The bass just underneath Rihanna’s Umbrella was making the singular gin and tonic that I’d been slowly nursing all night vibrate. I noted with curiosity that the DJ was mixing some Ishay Ribo into the song, as well. Either way, the over-iced drink was sweating much more than I was. I would have had to move onto the dance floor to get my heartbeat up, but all I could muster was a shuffle ball change between my right and left leg, accompanied by some sort of weird overbite and neck flick that caused my face to contort in such a way that a few people stopped to ask me if I was alright, having wondered if I had just stubbed my toe or pulled a muscle.
I’m 47 years old. It’s past midnight (I know because Abba’s “Gimme, Gimme, Gimme" is playing), and I’m at a dance party in Tel Aviv. A gay dance party. A gay, religious dance party where the vast majority of the people on the floor had rhythm in their feet and kippot on their heads. And I was there, wearing a pulled down baseball cap, lurking in the shadows, wishing that I had brought ear plugs. I looked like Carmen Sandiego.
I am so awkward. I don’t remember always being this awkward, but given the situation, it was pretty hard to ignore the facts on the ground. It was made all the more surreal when a student of mine, someone I had taught in 5th grade more than 20 years ago and haven’t really seen since, came up to me, reintroduced himself, looked me right in the eye, and told me how proud he was to see me here tonight. It took my breath away.
I checked my phone regularly, hoping for any sign of an emergency, maybe one of the kids was hungry and would need me to come home to make a frozen pizza or something. No such luck…damn independent children. Relief came some 15 minutes later when my phone buzzed because of a WhatsApp group for Jewish educators that I’m in. Someone in the group posed a concern about teacher shortages and asked if others were feeling similar pressures. Given that I am no longer a Head of School, nor am I currently in the United States, I paused for a second, knowing full well that this question wasn’t for me and that I didn’t have much insight to offer. Still, the only thing necessary for the triumph of evil is for good men to do nothing, so I pointed at my phone, made a theatrical sigh, and shouted out, above the din, to no one in particular, “I gotta take this; work emergency.” I walked out of the club, furiously typing.
Standing in the parking lot, a few seconds after posting my wisdom to the group, someone responded with that little heart emoji. You know the one? Not a big heart, but just a little one that you can place in the corner of a text, acknowledging it without committing to moving the conversation along. It was good enough. I had done my work for the evening. It was time to go home.
For fear of complaining or sounding ungrateful, we don’t often talk about the complexity that rests just beneath the hats that most of us wear. I navigate being a gay, single father in a religious community. I make dinner nightly while constantly (and not so subtly) begging for my children’s approval on how well I grilled the chicken or boiled a box of rice pilaf. I am an established Jewish educator with years of experience and wisdom, clumsily stumbling around dance parties, wearing a baseball hat despite the fact that everyone else is wearing a kippah, trying to meet similar, like-minded people. Most nights, what I really want is Chinese food and silence. And I could, for all intent and purposes, have that, but disappearing into that comfort would also demand a high price.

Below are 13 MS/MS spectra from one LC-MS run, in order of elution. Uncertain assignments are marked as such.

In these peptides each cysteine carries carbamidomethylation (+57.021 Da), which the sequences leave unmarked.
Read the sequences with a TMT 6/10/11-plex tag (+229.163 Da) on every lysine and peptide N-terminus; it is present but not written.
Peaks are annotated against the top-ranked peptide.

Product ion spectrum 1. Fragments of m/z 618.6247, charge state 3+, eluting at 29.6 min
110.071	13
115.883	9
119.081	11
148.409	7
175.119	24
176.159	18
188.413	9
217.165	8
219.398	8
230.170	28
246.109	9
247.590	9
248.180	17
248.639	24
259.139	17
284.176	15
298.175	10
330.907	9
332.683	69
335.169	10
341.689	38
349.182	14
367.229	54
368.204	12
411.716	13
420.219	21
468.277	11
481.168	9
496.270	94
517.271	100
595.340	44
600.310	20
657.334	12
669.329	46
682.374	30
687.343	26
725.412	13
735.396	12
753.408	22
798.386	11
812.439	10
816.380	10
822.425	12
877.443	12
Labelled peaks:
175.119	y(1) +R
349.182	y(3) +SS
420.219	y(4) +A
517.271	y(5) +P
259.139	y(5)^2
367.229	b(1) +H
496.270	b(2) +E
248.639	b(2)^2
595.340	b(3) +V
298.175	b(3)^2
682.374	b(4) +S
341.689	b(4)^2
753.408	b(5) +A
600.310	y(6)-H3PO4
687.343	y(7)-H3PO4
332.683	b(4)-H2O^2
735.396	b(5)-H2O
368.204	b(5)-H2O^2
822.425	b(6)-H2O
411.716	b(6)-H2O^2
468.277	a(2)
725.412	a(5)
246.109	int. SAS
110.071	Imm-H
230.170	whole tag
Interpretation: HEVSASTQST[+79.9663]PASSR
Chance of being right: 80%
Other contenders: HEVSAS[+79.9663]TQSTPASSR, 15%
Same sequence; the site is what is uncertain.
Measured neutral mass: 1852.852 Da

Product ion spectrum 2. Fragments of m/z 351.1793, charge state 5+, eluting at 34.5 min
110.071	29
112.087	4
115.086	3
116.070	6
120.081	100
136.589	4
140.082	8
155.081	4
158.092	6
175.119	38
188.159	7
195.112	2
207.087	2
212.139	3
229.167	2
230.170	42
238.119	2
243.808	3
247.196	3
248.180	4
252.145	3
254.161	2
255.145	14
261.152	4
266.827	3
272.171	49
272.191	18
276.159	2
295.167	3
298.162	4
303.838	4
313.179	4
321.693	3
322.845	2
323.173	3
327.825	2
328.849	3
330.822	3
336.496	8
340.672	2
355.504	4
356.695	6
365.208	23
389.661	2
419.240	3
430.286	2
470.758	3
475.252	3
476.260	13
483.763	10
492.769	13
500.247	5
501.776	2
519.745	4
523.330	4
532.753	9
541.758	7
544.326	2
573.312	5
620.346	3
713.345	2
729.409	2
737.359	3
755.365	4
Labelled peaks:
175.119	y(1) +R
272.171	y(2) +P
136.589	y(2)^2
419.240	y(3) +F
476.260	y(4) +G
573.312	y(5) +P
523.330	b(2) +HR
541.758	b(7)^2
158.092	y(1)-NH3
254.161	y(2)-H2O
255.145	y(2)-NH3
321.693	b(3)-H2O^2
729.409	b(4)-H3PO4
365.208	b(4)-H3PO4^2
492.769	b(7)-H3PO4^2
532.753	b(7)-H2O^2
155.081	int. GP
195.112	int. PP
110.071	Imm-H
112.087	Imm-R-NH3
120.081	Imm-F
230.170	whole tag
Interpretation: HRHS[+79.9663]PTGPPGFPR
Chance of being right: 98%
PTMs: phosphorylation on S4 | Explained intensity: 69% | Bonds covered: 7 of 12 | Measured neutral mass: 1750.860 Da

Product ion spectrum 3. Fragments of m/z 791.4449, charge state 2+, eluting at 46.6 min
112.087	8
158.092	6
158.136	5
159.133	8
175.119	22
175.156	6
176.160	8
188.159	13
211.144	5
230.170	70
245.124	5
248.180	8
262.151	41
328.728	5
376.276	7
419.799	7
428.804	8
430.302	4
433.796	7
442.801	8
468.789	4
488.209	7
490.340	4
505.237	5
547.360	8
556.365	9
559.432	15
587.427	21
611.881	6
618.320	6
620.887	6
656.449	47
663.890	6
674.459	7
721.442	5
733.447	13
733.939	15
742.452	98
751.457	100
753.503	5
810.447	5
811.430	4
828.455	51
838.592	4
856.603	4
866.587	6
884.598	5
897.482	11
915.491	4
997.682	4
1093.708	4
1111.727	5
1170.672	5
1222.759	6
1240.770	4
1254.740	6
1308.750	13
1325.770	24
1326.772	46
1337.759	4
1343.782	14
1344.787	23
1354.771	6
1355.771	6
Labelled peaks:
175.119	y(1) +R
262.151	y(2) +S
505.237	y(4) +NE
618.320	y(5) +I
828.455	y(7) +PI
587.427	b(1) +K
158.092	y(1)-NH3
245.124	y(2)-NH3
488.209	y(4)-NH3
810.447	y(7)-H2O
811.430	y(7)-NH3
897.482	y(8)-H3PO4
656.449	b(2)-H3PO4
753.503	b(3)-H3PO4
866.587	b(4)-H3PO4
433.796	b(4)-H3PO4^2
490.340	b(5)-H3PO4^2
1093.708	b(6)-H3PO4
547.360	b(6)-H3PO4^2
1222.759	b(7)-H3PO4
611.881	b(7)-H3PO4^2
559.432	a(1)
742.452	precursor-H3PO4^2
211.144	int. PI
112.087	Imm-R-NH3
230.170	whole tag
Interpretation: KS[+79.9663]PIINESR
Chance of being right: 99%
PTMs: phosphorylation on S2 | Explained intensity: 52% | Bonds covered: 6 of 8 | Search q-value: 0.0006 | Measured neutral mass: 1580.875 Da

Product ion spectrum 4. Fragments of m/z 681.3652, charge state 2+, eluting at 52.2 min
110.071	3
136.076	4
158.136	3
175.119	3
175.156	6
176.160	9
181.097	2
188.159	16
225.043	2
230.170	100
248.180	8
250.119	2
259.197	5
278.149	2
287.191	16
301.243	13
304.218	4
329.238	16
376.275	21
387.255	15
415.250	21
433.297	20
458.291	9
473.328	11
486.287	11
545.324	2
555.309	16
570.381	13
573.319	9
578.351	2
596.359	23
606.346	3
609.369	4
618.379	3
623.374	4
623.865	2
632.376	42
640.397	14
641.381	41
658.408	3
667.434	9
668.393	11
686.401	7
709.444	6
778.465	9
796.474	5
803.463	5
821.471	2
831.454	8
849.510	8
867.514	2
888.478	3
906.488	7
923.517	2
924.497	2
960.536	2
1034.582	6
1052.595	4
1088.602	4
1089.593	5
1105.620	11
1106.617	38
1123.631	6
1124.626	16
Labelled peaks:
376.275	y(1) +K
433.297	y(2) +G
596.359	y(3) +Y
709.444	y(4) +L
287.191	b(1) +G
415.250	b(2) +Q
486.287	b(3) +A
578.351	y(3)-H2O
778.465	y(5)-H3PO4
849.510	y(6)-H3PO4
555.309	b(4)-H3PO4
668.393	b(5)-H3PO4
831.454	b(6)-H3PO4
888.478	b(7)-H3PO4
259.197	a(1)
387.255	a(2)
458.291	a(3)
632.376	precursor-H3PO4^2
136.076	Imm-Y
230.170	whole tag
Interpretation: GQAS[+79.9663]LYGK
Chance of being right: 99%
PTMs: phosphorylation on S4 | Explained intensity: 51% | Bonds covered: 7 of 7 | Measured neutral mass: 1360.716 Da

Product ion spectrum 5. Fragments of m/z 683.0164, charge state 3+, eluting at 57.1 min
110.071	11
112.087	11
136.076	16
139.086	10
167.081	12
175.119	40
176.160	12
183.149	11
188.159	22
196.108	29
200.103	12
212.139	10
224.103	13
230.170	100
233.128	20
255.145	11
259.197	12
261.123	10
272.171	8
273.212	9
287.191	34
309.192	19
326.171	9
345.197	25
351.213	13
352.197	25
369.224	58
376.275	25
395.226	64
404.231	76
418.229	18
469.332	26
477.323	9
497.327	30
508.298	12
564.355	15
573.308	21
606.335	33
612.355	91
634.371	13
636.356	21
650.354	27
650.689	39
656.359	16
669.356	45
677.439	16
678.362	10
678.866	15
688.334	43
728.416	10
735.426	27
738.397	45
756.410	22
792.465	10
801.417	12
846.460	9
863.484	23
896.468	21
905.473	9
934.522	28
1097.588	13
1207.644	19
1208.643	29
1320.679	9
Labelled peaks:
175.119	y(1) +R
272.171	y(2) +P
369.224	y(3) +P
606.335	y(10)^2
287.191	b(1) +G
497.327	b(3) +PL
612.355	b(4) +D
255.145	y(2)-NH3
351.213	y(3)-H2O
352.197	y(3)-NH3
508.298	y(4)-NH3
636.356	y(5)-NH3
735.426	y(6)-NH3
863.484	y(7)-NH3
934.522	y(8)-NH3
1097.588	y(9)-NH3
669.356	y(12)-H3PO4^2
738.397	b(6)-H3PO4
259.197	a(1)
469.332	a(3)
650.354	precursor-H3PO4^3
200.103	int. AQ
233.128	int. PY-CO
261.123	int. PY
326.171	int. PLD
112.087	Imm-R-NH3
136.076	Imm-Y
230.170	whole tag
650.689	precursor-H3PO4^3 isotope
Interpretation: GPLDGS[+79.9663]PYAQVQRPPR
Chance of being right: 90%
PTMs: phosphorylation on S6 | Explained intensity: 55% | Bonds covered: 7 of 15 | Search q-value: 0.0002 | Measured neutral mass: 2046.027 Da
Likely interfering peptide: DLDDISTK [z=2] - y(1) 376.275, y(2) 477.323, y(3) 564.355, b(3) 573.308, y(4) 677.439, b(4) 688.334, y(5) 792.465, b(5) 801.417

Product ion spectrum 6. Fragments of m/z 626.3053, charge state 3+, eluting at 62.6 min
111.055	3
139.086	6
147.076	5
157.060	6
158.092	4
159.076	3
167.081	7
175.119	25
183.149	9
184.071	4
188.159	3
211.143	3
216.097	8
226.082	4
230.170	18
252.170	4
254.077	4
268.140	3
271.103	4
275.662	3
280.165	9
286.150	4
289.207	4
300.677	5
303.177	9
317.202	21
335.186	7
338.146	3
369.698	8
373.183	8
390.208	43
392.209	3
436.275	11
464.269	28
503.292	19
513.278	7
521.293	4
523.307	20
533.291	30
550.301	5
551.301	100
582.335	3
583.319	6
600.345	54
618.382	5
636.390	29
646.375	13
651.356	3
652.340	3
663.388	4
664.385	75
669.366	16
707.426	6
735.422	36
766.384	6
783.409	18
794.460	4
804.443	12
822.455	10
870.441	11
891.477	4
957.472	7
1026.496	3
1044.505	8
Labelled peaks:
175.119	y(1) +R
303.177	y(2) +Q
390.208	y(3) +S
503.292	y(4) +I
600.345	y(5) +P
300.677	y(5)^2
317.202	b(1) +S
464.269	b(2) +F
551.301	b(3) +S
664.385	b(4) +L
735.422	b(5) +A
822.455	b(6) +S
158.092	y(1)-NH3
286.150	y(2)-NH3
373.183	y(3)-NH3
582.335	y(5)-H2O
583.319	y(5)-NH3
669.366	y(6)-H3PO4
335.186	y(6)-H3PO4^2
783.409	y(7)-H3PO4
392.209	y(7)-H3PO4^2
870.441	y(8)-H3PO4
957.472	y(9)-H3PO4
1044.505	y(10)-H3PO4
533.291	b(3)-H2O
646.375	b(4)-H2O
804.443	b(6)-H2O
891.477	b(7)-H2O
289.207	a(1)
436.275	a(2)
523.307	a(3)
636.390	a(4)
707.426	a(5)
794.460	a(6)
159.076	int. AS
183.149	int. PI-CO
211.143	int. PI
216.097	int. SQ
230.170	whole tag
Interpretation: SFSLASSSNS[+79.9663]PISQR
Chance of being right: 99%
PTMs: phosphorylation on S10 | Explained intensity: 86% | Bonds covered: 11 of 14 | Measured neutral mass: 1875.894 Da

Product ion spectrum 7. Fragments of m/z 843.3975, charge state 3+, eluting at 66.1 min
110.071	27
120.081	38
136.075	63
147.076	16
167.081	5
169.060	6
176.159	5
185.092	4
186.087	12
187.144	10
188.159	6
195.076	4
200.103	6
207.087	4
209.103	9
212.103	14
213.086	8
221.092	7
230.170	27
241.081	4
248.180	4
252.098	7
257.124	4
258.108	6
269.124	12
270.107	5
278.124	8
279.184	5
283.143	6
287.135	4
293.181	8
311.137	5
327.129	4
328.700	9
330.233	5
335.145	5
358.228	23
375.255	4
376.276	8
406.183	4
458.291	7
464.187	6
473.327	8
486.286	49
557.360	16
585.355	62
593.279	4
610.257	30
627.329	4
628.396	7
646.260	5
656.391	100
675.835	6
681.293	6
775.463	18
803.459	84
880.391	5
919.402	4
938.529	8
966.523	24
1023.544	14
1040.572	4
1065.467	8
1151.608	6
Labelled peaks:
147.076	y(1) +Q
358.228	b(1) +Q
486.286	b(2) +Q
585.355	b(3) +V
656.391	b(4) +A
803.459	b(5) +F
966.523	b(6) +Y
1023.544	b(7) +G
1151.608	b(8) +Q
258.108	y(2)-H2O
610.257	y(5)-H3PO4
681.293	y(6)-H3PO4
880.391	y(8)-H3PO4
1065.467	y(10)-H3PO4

Over the past few years, I have been managing my voice more than ever before, sometimes minimizing; sometimes speaking out, trying to tease out the differences between secrecy and privacy. The former being toxic; the latter, necessary, even though it’s also blurry.
Recently, I was invited by some former students to speak to them and their friends at a local college campus. I was honored by the invitation and in their interest in hearing the story of a closeted Orthodox educator and parent who, despite the fear and skepticisms, came out and is trying desperately to keep his feet planted in each one of his worlds. For a brief moment, the talk was suspended when a concern was raised that such a topic wouldn’t fly at an Orthodox sponsored event. I was welcome to speak, just not about sexuality.
I wasn’t offended. In fact, I was grateful that we were naming the issue and not coming up with some back door excuse as to why the event needed to be canceled. There wasn’t another topic that I felt compelled to speak about, so I politely suggested that I would bow out. Before doing so, I encouraged one more push, hoping that the coordinators would see enough merit in the topic to allow these young men and women, all 24 and older, the opportunity to grapple with it and with me. My position is not, nor has it ever been, what Orthodoxy “should do.” I am simply a voice of reality, and this reality drives carpool and keeps Shabbat. This reality awkwardly dances in Tel Aviv past midnight while simultaneously giving advice to Jewish educators in the field. The push worked; the conversation went well.
I get that I’m not saying anything that we don’t already know, but here it is: nuance matters. We can hold these crazy, contradictory ideas and values in our hands all at once, and that doesn't make us hypocrites or liars. It makes us human beings who have the creative and critical thinking skills necessary to not just function but to thrive in a world that is not defined by eithers and ors. It's counterintuitive, but it just might be the key to our collective success. I’m pretty sure that I cannot be the only one in this world that lugs different, conflicting parts around. The good news is, at least for me, that those parts are now on the outside, getting just enough oxygen necessary to breathe.